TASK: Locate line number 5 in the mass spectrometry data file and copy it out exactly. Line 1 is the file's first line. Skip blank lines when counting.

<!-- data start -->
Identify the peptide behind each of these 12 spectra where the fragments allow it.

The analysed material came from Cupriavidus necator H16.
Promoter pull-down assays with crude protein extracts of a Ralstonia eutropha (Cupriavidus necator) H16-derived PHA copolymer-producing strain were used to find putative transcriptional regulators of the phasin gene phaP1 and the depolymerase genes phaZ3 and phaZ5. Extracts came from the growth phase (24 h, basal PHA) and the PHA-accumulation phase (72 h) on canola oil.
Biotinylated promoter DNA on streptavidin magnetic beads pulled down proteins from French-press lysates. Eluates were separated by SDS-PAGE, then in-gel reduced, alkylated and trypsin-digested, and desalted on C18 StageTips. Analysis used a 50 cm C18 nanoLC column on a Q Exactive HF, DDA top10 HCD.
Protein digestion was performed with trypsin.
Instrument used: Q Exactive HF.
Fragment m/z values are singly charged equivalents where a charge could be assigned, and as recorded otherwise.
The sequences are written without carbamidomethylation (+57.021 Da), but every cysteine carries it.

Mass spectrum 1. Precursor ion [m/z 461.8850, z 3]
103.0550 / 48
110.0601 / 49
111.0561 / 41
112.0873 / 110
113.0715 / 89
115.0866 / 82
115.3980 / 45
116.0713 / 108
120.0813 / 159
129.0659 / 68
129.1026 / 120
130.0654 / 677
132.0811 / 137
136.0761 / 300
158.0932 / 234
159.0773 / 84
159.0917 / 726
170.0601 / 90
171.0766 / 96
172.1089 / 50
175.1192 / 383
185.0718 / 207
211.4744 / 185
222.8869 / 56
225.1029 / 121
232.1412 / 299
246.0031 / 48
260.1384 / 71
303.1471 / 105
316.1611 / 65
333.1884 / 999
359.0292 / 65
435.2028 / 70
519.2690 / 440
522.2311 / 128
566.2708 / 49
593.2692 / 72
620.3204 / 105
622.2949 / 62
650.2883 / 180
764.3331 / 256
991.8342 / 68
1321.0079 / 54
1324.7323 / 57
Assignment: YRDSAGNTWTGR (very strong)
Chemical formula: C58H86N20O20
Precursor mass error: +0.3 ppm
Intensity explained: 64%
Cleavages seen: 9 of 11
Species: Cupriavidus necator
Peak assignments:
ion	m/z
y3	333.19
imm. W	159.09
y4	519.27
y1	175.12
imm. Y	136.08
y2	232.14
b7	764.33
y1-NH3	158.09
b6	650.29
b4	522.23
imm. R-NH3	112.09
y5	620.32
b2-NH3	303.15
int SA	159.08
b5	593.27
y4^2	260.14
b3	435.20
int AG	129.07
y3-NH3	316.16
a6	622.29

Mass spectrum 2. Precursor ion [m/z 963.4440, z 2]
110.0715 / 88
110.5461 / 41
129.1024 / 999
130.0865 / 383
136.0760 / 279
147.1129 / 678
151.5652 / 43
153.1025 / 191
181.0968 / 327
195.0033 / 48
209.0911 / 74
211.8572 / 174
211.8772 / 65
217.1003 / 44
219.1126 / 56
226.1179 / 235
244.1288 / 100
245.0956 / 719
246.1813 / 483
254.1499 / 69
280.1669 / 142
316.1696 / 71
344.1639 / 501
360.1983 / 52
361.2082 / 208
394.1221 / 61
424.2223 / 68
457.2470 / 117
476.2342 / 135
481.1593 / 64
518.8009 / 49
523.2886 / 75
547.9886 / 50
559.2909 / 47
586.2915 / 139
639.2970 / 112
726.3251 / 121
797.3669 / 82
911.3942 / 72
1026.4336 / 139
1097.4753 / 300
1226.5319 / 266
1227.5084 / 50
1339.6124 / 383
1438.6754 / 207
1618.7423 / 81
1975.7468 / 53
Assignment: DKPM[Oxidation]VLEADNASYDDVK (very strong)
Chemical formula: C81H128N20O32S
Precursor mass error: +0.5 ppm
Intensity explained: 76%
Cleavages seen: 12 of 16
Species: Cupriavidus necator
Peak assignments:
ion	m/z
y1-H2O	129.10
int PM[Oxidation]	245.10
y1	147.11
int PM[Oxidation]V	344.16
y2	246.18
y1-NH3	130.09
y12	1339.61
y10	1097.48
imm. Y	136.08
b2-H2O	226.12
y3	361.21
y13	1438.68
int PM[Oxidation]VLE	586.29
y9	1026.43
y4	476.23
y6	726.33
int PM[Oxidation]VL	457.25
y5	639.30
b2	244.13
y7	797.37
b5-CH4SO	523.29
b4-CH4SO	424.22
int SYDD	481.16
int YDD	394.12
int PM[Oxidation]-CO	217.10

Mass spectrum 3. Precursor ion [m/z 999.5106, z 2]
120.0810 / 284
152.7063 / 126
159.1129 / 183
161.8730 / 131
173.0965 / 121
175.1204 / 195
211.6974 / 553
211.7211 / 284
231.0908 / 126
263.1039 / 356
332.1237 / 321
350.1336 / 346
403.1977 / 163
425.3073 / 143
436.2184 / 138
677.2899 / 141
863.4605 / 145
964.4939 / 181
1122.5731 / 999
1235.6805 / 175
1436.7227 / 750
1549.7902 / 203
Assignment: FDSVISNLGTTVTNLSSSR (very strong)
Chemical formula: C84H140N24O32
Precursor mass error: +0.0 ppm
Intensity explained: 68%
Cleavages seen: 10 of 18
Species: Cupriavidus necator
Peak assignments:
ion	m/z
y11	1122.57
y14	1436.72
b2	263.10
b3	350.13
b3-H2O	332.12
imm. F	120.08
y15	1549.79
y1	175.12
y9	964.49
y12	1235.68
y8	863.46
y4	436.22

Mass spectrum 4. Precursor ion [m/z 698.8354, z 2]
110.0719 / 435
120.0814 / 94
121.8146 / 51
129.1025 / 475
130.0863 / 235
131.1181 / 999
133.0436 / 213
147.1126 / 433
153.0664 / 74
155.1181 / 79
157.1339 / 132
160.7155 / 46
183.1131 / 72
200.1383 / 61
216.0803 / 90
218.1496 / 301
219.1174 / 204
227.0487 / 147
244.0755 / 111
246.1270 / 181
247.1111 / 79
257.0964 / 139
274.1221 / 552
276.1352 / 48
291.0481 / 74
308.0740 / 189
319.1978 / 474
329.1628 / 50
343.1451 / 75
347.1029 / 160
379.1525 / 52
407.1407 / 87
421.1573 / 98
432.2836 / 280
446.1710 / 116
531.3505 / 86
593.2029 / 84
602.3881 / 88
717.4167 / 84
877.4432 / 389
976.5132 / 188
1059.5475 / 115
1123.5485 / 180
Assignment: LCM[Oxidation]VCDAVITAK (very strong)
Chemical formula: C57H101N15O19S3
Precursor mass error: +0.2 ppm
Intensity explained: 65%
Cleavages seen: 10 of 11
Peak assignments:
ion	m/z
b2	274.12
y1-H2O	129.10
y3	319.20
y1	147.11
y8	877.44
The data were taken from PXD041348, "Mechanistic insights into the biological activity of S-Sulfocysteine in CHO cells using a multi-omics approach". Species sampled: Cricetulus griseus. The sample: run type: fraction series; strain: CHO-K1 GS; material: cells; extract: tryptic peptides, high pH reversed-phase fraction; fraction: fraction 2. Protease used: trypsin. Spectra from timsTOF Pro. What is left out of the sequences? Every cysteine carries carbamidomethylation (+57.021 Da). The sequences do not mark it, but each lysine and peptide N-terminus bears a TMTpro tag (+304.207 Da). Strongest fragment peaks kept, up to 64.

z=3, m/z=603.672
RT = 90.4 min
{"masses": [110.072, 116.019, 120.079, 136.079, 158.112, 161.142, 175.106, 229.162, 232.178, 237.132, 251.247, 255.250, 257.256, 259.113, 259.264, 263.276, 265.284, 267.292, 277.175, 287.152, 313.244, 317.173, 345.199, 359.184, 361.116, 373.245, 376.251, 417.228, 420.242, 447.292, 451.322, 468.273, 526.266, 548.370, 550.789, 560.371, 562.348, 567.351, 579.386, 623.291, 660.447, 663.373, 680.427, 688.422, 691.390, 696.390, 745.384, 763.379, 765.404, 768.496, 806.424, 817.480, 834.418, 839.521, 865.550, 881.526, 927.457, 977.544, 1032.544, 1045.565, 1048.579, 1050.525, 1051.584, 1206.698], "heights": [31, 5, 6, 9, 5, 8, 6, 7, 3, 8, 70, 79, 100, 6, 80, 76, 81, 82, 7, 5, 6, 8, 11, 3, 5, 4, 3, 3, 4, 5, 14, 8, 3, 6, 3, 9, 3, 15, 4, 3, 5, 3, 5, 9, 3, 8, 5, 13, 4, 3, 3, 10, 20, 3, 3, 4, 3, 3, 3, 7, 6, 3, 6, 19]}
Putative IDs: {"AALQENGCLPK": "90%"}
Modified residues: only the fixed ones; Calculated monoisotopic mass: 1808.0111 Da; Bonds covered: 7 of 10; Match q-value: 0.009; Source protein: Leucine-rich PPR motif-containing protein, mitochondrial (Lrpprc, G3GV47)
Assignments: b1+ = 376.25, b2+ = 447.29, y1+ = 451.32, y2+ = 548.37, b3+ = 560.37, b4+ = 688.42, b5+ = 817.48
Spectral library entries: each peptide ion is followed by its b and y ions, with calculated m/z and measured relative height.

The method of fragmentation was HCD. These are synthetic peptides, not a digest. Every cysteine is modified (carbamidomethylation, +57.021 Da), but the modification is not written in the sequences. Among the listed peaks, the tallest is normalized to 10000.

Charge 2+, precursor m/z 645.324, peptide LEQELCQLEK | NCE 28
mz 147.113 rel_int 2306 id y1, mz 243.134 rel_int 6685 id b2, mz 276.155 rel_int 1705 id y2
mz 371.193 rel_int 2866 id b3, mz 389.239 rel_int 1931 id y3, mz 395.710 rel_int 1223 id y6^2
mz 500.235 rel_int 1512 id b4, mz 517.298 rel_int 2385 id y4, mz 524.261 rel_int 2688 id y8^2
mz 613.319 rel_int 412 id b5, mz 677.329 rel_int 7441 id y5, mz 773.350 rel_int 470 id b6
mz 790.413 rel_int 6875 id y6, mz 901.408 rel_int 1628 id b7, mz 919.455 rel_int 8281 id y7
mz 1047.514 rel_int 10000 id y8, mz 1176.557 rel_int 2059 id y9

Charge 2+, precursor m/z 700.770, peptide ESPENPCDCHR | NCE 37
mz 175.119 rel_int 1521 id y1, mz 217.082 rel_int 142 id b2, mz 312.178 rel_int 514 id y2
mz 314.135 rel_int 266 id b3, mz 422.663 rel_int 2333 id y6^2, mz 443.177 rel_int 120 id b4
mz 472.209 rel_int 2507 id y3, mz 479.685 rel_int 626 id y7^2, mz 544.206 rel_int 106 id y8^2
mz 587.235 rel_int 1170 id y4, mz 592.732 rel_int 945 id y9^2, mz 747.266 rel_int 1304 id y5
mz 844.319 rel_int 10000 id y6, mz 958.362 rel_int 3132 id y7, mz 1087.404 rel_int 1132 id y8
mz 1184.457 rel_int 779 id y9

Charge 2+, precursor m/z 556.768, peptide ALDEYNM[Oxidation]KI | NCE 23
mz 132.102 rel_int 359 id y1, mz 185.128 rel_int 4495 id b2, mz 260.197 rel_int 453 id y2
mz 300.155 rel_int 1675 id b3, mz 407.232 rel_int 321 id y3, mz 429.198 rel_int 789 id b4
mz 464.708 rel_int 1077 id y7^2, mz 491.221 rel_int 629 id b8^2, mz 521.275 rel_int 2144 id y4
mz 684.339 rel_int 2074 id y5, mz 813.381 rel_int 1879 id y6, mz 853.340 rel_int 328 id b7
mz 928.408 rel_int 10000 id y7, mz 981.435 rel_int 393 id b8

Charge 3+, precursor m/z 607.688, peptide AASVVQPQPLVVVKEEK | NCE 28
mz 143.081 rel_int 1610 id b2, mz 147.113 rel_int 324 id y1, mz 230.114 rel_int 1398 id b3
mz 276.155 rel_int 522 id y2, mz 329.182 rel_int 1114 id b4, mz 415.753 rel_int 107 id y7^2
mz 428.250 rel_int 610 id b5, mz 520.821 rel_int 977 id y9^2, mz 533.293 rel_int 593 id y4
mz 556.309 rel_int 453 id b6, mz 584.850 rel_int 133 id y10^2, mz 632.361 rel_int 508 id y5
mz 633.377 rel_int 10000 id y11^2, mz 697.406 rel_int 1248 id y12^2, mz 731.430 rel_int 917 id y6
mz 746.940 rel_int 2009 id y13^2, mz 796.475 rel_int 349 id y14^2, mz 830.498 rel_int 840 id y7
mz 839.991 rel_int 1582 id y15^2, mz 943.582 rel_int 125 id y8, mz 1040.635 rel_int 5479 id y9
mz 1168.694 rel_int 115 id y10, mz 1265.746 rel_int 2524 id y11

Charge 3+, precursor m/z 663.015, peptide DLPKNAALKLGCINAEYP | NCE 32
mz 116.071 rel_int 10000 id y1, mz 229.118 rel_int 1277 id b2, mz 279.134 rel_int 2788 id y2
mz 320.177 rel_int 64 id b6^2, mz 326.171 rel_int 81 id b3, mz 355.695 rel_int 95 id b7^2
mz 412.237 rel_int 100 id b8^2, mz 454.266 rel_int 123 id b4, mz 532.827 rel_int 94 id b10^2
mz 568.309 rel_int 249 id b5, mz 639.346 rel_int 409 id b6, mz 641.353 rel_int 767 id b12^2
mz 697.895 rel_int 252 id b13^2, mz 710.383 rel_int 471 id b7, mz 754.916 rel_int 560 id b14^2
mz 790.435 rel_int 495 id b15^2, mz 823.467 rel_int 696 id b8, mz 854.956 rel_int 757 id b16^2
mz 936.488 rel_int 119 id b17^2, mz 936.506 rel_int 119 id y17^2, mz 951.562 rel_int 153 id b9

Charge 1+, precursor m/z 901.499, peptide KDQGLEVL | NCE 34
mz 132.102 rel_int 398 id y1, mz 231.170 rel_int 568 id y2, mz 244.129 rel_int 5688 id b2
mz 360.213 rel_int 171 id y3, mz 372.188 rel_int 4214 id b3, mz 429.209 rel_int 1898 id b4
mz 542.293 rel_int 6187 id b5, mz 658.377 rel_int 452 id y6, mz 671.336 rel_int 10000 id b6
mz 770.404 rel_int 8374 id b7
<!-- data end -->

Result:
Protein digestion was performed with trypsin.